changing the world with hemp

Hemp has been cultivated for thousands of years, making it one of humanity’s oldest crops. From ancient China to Egypt and beyond, hemp farming has a rich history deeply intertwined with human civilization.

soil bioremediation

It gives back to the earth. The process of growing organic hemp fabric can actually replenish soil nutrients and improve soil health.

co2-negative farming

When hemp grows, it engages in a process called carbon sequestration. This means it draws in CO2 from the air and stores it in its fibres. For every ton of hemp produced, about 1.62 tons of CO2 are removed from the air.

minimal waste

Unlike some industries that generate tons of waste for every unit of production, hemp stands out by utilizing almost every part of the plant. This versatility and resource efficiency allows for over 25,000 industrial uses. 

low input requirements

 According to the Stockholm Environment Institute, the water required to produce 1kg of hemp is somewhere between 300 and 500 litres. Now compare that to the 10,000 litres required to produce the same 1kg of cotton.

hemp regenerates the planet

more than
1kg co2 offset
per delivered m2 of flag

How is hemp textile made?

Transforming a hemp plant into soft and durable textile involves several steps, including harvesting, retting, spinning, and weaving. Here's an overview of the process:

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1. Harvesting:
Harvesting is done by hand by cutting the industrial hemp plants at the base. The timing of the harvest is crucial to ensure the best fibre quality. Hemp plants are typically ready for harvest when the leaves begin to fall off and the stalks become woody.
2. Retting & Drying:
Hemp stalks are exposed to moisture and bacteria to break(instead of chemicals) down the pectin that binds the natural plant fibre.There are two primary methods: Dew retting: Uses natural moisture and takes several weeks.Water retting: Submerges the stalks in water and takes abouta week.Stalks are then dried—either in the sun or mechanically—toremove excess moisture.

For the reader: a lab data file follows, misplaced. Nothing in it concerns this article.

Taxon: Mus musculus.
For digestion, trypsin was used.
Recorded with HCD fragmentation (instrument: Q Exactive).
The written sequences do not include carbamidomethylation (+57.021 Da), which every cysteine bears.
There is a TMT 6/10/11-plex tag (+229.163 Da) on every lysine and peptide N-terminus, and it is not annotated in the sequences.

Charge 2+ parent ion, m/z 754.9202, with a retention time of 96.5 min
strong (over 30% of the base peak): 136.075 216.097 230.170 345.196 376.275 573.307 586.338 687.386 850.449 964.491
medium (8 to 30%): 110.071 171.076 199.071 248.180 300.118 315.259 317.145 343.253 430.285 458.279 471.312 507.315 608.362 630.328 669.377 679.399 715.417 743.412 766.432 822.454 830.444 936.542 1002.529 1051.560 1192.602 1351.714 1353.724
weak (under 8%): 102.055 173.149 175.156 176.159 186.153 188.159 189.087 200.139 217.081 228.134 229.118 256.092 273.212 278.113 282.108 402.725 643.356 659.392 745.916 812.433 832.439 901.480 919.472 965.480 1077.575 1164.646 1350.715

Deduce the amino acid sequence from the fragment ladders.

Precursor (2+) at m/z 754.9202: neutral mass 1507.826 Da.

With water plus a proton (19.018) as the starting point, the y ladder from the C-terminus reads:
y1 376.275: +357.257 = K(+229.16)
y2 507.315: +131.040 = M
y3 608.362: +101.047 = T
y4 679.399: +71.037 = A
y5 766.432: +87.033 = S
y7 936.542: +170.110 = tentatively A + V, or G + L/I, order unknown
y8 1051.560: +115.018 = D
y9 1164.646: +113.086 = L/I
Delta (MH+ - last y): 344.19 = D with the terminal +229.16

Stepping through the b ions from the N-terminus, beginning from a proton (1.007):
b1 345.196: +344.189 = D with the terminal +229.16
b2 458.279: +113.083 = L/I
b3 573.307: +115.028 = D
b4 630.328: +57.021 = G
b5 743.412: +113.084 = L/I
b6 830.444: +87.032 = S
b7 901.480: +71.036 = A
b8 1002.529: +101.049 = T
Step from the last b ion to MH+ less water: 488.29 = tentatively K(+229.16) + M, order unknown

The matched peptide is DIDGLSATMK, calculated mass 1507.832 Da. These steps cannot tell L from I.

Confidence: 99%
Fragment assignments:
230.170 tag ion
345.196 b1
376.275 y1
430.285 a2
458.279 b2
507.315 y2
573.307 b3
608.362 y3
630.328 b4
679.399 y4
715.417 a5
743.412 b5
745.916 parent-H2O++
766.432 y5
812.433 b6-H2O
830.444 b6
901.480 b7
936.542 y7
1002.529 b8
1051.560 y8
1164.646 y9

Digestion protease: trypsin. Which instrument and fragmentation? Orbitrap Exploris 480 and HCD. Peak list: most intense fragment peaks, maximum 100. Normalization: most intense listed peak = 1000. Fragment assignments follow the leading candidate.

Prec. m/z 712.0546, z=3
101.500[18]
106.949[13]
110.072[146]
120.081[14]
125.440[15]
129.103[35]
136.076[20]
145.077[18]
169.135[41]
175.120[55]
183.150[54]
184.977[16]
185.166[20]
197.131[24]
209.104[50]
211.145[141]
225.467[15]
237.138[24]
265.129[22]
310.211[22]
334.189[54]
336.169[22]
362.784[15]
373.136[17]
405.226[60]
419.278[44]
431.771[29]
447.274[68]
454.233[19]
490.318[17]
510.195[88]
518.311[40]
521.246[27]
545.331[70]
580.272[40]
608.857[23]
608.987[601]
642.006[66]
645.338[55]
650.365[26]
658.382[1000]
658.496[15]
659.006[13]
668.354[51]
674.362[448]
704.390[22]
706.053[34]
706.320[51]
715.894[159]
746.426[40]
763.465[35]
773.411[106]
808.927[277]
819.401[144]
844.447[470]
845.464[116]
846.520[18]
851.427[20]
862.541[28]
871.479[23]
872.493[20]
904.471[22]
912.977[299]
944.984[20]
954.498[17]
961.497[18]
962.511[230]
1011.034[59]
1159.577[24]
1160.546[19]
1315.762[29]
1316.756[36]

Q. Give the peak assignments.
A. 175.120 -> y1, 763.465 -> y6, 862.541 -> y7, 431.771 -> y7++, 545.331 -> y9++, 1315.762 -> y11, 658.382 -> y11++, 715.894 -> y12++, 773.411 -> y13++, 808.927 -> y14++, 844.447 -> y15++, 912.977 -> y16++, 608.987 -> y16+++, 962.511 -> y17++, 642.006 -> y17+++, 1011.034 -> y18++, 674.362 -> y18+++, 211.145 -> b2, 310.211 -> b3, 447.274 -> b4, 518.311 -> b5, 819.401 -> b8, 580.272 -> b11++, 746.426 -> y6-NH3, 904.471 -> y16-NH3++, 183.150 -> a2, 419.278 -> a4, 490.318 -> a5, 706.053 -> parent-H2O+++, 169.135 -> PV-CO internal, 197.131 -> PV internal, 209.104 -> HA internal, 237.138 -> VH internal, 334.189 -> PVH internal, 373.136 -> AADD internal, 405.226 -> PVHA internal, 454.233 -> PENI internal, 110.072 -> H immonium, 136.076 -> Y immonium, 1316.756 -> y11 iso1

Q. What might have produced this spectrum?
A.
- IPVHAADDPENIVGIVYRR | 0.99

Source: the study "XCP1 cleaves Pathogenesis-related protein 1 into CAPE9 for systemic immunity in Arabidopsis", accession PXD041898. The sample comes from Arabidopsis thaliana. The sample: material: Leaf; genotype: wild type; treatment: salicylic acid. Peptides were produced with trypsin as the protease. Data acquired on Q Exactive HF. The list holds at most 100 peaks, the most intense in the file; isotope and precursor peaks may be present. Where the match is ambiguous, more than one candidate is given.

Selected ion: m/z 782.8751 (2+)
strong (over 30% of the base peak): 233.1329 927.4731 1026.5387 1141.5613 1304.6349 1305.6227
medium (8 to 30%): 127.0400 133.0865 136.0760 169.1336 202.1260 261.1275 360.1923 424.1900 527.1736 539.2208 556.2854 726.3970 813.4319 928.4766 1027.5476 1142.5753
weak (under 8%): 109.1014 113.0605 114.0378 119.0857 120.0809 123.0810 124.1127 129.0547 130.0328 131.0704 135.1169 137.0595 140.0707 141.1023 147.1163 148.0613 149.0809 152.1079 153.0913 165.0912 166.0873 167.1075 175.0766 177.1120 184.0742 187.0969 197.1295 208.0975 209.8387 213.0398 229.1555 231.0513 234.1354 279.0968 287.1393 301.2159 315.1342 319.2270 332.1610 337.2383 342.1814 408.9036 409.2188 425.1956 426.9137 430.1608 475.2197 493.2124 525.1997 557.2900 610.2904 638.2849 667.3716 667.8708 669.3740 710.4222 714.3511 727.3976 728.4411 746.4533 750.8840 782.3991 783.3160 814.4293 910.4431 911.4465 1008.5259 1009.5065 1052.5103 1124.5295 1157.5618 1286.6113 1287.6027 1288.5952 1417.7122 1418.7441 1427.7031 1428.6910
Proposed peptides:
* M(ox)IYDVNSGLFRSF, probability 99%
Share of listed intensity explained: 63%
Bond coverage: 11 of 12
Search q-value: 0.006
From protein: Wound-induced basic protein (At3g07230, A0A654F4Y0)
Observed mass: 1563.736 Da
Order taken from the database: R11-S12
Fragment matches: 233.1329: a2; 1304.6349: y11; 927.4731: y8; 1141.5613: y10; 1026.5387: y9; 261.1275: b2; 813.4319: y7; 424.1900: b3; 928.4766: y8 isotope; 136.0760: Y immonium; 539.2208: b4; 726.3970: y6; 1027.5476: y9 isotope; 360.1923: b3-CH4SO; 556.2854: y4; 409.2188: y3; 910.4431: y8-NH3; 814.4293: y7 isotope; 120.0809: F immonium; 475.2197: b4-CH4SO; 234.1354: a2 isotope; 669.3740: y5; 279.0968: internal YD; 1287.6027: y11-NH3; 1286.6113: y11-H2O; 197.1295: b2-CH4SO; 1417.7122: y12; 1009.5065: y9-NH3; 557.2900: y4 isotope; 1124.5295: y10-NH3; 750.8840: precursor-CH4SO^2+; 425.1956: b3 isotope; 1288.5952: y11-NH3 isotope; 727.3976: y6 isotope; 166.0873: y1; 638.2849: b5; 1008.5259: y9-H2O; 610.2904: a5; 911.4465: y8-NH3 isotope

3. Breaking & Scutching:
The dried stalks are then mechanically processed to separate the long, strong fibre from the woody core first by breaking the stalks to loosen the hemp fibre, followed by scutching (removal of the woody parts).
4. Hackling / Combing:
To refine the natural fibres and remove impurities, they arehackled, or hand combed through a series of increasingly fine combs or hackles.
5. Spinning & Weaving:
The clean, separated hemp fibres can now be spun into hempyarn using traditional spinning wheels or modern machines. Spun threads are woven together using spinning bobbins.Different weave patterns can be used to create various types of hemp fabrics,including canvas, twill, or plain weaves.
6. Finishing:
The fabric may undergo finishing processes such as washing,bleaching, dyeing, or printing, depending on the desired final product.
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